Editor’s note

This article, published in October 2012, is from Mark White. It’s  just for  you John…

***

Mark White writes about his dad…

My dad’s war pictures went missing for a number of years.

I had no pictures of my dad from the war.

In 2011 I contacted my dad’s only surviving brother, Tom, in Kenora, Ontario and asked him if he had any pictures.

He didn’t have any, but he obtained this picture from a local veteran, Edgar “Dink” Strain who had a wartime photo of my dad and three other Kenora vets onboard the New Amsterdam in August 1945.

Edgar took this photo:

(L to R) My dad George White, Clyde Hillman, Art Pykerman and Rolf Nelson.

I talked to Edgar Strain on the phone a few times. He had been a Warrant Officer with 421 Lynx Squadron during the war. He was a very gracious gentleman and a very keen military historian with a tremendous amount of knowledge about the war.

When I talked with my uncle Tom, on Thanksgiving Day 2012, he told me Edgar had passed away.

Here’s Edgar’s obituary:

In Memory of

Edgar Wilson Strain

 

April 5, 1922 – July 13, 2012

In Loving Memory of

Edgar Wilson Strain

Edgar Wilson Strain passed away at his home on Friday July 13, 2012, at 90 years of age.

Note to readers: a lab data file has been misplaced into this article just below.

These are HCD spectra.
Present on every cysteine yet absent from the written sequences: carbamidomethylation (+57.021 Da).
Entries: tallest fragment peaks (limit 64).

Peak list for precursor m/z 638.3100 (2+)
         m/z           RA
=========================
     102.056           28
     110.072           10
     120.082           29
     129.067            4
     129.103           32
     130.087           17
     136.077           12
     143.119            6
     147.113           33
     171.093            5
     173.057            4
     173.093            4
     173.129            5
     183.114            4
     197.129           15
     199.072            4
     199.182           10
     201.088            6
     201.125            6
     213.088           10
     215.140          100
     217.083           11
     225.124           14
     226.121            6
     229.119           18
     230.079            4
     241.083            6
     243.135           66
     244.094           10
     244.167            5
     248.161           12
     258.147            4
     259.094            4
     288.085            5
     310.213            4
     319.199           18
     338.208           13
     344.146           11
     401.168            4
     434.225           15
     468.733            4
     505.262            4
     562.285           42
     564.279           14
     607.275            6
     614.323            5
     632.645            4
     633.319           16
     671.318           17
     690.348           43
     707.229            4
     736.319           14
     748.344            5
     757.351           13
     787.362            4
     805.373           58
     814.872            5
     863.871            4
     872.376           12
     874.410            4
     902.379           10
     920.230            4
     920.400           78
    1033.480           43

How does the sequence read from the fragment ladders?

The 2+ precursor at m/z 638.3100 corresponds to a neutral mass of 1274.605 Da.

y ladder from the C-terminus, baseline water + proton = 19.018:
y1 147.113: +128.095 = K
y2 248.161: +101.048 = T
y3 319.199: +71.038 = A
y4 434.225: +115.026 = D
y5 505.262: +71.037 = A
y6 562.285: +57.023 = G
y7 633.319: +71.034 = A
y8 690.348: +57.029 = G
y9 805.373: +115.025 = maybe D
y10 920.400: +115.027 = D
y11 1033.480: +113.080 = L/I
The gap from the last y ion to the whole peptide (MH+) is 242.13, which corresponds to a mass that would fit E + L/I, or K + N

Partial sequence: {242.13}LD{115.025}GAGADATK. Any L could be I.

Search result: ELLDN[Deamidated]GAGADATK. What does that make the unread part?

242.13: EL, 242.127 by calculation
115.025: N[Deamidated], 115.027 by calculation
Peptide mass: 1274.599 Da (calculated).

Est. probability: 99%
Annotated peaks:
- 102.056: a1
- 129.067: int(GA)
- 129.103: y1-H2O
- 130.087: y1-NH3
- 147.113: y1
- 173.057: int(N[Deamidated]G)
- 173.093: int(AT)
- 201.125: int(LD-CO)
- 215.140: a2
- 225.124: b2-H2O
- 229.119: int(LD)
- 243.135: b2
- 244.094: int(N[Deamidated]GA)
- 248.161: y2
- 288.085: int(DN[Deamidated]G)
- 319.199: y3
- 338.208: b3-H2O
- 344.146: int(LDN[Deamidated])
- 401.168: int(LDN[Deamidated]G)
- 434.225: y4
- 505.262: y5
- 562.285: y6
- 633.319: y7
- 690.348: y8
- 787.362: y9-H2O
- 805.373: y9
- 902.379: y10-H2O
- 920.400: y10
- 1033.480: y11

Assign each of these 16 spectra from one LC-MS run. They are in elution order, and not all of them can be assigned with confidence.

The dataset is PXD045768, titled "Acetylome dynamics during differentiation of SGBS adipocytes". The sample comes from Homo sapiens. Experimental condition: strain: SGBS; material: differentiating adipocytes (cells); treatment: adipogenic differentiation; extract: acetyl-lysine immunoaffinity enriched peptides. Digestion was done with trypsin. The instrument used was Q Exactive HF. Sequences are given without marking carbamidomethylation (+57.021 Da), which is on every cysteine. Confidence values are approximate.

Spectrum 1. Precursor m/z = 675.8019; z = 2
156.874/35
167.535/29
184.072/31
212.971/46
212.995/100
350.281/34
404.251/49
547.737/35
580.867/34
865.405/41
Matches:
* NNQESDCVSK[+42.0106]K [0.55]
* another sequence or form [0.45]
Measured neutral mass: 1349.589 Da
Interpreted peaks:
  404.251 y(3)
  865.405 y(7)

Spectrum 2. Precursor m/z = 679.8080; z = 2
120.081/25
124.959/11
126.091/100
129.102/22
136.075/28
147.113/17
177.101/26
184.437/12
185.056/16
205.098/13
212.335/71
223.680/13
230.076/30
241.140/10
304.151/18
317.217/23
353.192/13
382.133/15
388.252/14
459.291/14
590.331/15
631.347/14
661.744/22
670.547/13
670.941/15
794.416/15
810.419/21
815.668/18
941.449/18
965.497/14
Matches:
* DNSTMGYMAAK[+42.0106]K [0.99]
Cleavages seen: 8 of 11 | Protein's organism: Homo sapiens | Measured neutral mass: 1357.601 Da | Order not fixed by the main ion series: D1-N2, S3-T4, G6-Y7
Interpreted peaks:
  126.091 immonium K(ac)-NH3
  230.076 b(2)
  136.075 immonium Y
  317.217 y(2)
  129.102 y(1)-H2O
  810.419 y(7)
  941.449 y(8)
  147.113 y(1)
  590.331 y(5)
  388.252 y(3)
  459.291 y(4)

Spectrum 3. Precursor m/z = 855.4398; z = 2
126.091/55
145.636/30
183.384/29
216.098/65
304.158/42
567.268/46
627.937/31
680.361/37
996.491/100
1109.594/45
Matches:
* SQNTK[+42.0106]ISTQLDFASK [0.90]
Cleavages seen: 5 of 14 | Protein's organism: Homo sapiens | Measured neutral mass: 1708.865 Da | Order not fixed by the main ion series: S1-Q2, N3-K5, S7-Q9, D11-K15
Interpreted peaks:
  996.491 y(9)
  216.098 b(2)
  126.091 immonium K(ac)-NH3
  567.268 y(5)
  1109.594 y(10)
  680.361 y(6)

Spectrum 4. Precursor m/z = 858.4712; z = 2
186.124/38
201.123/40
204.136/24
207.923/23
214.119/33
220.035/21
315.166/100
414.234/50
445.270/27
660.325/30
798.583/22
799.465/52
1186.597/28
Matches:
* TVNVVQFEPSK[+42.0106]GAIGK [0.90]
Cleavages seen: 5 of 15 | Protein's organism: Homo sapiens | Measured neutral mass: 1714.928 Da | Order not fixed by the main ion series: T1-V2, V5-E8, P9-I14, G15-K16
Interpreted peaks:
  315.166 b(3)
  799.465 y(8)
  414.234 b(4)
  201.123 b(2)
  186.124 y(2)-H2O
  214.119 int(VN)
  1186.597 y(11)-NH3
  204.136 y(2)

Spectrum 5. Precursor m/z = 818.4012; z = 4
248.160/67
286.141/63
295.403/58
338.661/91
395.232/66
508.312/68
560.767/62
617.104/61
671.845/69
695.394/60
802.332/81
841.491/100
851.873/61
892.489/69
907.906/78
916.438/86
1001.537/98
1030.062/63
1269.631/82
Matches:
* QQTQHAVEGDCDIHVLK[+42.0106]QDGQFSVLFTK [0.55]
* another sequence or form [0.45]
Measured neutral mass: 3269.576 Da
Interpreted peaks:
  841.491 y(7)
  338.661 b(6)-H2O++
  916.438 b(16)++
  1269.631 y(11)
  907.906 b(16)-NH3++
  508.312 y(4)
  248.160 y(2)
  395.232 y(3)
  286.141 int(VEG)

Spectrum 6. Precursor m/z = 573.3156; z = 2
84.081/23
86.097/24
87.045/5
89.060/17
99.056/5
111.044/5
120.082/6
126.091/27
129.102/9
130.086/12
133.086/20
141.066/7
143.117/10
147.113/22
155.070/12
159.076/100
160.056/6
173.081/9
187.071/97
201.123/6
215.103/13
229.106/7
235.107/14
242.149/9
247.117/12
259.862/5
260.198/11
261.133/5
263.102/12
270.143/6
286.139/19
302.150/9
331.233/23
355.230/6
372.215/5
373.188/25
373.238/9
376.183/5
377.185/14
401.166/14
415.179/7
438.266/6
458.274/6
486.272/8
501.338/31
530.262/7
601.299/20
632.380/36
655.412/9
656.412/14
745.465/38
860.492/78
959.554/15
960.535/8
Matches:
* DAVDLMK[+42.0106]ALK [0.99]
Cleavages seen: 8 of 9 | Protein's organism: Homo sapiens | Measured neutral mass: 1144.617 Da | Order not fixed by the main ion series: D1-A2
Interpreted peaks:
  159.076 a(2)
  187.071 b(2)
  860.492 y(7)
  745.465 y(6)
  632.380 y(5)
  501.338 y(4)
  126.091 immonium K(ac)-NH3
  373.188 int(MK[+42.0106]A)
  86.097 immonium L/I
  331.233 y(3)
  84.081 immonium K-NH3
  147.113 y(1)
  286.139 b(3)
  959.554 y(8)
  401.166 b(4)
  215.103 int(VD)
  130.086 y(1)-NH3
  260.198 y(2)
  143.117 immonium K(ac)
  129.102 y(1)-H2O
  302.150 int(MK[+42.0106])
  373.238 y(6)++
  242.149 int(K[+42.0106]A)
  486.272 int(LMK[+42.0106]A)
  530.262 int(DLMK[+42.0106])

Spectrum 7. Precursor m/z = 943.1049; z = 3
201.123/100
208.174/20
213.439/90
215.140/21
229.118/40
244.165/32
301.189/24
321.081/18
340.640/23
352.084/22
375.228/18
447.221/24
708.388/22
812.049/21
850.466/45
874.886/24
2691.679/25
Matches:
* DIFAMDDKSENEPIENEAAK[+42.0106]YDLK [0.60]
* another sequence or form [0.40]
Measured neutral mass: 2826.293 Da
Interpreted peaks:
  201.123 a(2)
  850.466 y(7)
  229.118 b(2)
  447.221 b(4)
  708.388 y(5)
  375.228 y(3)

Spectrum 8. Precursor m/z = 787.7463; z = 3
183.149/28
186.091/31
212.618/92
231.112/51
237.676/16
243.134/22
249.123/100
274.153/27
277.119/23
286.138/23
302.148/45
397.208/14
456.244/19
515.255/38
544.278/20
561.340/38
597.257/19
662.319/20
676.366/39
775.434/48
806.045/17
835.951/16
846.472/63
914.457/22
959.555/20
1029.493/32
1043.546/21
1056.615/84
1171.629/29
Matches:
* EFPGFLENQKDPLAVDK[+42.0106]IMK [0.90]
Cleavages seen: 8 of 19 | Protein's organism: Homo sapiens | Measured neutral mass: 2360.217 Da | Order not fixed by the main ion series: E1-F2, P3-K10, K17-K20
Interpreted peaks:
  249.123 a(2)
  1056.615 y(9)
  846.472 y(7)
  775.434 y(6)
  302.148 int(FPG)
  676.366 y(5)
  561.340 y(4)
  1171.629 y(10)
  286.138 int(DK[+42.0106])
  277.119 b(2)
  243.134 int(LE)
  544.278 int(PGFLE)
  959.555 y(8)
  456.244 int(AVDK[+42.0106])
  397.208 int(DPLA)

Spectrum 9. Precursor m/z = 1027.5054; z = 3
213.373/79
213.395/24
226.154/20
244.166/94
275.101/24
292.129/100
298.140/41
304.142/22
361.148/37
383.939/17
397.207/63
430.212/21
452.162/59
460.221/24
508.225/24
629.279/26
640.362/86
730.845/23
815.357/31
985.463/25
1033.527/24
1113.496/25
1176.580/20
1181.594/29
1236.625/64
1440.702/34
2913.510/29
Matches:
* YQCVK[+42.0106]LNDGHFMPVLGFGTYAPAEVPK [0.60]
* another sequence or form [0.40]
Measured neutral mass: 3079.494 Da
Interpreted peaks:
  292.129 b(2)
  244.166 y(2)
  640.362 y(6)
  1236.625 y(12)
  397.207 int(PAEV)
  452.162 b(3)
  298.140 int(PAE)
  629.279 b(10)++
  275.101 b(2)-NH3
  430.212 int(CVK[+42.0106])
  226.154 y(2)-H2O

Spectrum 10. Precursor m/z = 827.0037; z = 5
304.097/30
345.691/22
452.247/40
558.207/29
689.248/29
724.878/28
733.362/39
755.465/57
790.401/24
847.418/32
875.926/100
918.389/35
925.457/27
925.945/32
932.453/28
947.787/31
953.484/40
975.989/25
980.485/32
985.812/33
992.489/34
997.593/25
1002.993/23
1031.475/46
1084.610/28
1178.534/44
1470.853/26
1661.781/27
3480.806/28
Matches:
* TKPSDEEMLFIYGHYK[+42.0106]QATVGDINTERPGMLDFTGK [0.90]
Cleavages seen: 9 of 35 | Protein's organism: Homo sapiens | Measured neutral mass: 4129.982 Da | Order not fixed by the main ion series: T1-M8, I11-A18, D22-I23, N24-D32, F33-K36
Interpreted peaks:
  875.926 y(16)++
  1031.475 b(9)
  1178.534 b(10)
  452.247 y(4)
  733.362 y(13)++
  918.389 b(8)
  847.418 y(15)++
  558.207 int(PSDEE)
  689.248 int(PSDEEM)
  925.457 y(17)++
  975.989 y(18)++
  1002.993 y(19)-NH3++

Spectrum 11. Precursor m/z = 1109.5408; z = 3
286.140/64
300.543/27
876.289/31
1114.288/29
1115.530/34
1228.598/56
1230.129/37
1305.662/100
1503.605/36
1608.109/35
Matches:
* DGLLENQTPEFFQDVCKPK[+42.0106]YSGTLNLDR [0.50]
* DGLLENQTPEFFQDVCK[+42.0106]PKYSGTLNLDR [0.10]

Edgar is survived by his sons Lindsay (Dorothy) and Gregg (Mary) and daughter Megan; granddaughters Larisa (Guy) and Siobhan; sister Lois Hoshwa; sisters -in-law Shirley Strain and Josie Strain. He was predeceased by his wife Isabella, parents Edgar and Eva, his sister Thomasina, brothers Neil and Lorne and brothers-in-law Nick Hoshwa and Ted Jorgenson.

Edgar was born in Kenora. He volunteered for service in the RCAF during WWII and served in Canada, England and throughout Europe. When he returned he married the love of his life, Isabella, and started a family. He worked at Williams Hardware for ten years and then founded Strain’s Stationery, later partnering with his brother Neil in the business until his retirement in 1987.

He was very involved in the community and his contributions of service and community development included work on the Kenora Thistle Hockey Team Board, serving as a trustee for the Kenora School Board, work on the Kenora Minor Hockey Association, board membership on the Central Community Club, the Kenora Economic Development Committee, a co-chair of the building committee for the original Kenora Recreation Centre and a field agent for Ducks Unlimited. He helped many other community groups and charities.